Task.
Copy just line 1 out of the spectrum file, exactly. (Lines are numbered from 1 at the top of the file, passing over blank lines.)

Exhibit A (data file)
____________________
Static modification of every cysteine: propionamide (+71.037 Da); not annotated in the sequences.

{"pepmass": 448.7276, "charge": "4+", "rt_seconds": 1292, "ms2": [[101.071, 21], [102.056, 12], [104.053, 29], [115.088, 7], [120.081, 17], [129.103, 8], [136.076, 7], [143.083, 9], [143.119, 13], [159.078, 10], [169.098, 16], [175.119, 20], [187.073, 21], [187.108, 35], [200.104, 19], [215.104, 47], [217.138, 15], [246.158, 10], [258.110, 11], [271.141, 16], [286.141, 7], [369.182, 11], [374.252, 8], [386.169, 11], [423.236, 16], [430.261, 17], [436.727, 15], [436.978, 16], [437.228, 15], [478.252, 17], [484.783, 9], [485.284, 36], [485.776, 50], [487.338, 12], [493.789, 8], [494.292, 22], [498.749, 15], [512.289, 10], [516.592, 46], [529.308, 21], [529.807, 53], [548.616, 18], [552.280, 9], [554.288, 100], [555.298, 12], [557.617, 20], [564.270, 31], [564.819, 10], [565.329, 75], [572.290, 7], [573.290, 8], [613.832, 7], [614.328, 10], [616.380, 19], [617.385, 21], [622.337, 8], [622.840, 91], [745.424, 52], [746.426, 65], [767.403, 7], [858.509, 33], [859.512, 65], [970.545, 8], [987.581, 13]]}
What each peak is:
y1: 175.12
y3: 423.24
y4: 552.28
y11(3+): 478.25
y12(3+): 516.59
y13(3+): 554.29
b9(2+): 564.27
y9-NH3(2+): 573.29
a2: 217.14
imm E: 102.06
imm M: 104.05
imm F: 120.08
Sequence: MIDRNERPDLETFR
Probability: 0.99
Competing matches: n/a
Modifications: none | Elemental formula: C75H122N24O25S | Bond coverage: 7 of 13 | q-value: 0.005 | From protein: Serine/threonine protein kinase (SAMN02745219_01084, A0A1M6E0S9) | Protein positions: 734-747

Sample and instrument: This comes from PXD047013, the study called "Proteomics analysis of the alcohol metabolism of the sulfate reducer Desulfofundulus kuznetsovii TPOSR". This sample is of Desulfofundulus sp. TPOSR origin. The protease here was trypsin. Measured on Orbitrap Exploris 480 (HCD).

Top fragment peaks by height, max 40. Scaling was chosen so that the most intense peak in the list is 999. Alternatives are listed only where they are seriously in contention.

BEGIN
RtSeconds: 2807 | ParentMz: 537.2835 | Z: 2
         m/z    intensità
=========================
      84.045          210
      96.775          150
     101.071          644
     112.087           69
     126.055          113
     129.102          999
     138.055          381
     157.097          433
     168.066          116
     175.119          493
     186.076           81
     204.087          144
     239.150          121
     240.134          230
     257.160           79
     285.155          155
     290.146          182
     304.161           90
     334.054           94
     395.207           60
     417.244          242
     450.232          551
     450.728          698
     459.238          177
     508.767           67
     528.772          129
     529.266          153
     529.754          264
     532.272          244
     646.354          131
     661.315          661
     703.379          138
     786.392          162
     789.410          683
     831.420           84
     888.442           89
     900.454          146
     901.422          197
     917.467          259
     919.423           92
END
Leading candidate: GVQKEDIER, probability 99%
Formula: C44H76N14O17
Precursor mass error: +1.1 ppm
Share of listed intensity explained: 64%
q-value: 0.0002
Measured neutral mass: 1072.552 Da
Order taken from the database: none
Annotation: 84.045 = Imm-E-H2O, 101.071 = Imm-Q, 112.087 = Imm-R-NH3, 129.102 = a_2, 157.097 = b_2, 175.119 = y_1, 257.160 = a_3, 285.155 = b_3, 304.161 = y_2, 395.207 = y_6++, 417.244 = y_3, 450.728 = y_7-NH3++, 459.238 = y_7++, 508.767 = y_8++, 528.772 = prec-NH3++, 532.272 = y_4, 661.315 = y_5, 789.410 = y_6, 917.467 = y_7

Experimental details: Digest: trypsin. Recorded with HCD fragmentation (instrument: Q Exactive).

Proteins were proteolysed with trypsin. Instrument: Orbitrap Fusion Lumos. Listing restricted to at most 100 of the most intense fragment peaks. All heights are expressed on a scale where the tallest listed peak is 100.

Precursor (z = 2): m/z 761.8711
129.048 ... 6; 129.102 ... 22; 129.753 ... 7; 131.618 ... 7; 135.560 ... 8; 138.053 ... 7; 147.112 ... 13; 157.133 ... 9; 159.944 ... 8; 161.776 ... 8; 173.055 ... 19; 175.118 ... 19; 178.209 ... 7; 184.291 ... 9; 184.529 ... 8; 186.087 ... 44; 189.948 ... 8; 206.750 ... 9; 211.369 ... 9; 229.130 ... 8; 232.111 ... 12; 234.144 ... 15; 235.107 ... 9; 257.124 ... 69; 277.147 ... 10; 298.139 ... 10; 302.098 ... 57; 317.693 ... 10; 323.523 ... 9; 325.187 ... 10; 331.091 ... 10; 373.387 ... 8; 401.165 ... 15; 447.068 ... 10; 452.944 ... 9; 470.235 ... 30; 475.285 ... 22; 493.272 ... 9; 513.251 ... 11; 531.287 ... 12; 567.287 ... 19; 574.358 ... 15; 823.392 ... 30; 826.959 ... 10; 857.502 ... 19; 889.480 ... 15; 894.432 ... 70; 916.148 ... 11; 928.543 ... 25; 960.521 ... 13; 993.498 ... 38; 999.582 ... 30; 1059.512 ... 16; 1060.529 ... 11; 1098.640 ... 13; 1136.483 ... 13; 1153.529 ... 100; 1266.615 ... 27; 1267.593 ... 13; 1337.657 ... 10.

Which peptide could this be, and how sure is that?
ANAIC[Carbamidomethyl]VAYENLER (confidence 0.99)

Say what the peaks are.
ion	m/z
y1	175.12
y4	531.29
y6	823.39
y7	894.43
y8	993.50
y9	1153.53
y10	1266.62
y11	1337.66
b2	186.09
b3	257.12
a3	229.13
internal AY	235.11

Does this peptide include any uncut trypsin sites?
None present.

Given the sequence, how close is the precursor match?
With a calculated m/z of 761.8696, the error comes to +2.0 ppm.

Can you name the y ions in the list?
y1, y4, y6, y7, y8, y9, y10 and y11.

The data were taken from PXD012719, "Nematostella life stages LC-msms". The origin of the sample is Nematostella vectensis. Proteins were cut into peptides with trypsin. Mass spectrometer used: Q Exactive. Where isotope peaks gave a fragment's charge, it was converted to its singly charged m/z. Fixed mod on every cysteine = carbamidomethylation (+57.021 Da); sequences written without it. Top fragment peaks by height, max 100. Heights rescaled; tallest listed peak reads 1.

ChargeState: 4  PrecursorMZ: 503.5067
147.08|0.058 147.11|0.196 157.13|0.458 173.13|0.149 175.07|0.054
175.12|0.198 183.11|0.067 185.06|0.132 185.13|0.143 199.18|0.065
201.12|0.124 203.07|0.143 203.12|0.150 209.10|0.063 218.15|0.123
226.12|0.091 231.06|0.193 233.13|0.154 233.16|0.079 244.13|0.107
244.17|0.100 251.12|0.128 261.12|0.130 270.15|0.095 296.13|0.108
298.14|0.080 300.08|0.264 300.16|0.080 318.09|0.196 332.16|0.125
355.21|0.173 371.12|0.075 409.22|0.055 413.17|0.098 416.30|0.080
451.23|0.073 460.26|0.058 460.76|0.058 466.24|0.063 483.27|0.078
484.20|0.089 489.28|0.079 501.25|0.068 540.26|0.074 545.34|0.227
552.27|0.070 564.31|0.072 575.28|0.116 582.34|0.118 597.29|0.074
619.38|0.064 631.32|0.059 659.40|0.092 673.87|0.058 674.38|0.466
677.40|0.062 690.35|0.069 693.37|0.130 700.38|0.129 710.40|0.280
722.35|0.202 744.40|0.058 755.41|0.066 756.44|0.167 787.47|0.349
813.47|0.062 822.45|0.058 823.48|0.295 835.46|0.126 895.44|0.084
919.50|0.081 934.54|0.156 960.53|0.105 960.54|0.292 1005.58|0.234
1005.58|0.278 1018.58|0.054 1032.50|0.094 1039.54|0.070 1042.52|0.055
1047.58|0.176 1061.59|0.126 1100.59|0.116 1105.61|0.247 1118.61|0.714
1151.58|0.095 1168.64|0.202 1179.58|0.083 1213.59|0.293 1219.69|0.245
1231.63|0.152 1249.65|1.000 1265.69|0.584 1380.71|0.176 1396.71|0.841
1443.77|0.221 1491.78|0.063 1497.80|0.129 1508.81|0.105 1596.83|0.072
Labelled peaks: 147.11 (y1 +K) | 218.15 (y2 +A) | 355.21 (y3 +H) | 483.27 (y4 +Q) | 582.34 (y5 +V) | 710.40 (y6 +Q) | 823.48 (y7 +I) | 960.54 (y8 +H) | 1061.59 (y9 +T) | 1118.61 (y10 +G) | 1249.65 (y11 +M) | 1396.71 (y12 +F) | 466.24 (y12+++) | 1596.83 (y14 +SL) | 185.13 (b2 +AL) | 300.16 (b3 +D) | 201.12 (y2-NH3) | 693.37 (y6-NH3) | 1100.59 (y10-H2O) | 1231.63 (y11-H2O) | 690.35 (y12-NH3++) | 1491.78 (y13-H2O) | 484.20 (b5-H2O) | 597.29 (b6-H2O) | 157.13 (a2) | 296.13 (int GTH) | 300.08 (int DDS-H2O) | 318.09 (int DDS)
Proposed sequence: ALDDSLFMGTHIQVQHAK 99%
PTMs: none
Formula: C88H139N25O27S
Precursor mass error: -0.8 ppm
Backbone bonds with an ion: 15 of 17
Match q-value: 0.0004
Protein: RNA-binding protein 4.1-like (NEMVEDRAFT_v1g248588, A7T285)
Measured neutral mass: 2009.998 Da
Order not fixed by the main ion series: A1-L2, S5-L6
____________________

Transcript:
Static modification of every cysteine: propionamide (+71.037 Da); not annotated in the sequences.